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Shelters The Shelters forum is for the discussion of backpacking shelters (tents, tarps, poncho-tarps, bivy sacks,...).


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  #1  
Old 04-05-2008, 12:31 AM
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Takas Takas is offline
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First try with a tarp

Over spring break, my wife and I tried using a tarp for the first time, using an A-frame pitch. We got a little rain and mist, but we kept drier than I dared hope. However, we had a lot of very moist air flowing through, and my wife was uncomfortable because of it. I think in a tent the air would have been just as damp or worse, but at least it would have been a little warmer because it wouldn't circulate. So my question is, is there a way to make a tarp more comfortable to someone who doesn't take to cold, moist air, or should I look into tarptents and hammocks?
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Old 04-05-2008, 06:45 AM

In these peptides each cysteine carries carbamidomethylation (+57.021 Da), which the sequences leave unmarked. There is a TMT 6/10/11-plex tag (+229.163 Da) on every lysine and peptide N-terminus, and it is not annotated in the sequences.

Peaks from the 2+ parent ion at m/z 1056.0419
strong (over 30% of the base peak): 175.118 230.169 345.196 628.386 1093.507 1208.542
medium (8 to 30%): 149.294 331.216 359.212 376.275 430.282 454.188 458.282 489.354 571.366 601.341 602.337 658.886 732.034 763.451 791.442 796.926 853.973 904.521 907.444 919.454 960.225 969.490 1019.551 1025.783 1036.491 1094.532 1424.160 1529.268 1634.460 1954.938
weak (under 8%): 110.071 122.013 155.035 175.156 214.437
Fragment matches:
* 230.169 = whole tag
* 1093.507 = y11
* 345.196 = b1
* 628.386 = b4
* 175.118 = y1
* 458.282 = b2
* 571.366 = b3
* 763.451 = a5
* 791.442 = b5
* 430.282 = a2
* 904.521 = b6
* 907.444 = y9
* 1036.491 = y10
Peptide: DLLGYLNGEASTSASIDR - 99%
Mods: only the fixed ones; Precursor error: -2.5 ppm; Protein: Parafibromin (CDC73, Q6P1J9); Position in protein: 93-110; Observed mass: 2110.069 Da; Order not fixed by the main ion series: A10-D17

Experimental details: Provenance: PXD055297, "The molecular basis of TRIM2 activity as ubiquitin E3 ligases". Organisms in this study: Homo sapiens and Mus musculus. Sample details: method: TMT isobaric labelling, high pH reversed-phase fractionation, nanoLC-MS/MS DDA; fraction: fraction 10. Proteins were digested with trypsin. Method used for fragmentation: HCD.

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upwardtrail upwardtrail is offline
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as they say, "practice makes perfect."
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Old 04-05-2008, 10:10 AM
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Wayback Wayback is offline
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Modified A-frame/pup tent setup allows most ventilation and thus is most drafty. You will never keep out all drafts, but you can decrease them substantially by pitching one or two edges of the tarp at ground level on the windward side(s) of the tarp. Pitching lower will also help. If the wind is swirling, look for an area with some natural windbreaks. Good luck next time.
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Old 04-10-2008, 08:46 AM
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Rambler Rambler is offline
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One way is to add flaps or "beaks", but another way to create a beak is to create a tie off point about a foot or more back along the ridgeline from the end. OwareUSA makes their tarps this way. Remember that you do not have to put your pole directly under the edge line of the tarp. Place the pole a foot or more away from the tarp. This will let you set your back end even lower to the ground. Tie it off directly to a tree on either end and you will not have to use the pole. In this picture, notice that tie-off point in the halfway point of the outer edge are staked to the ground in an attempt to keep the tarp warmer underneath.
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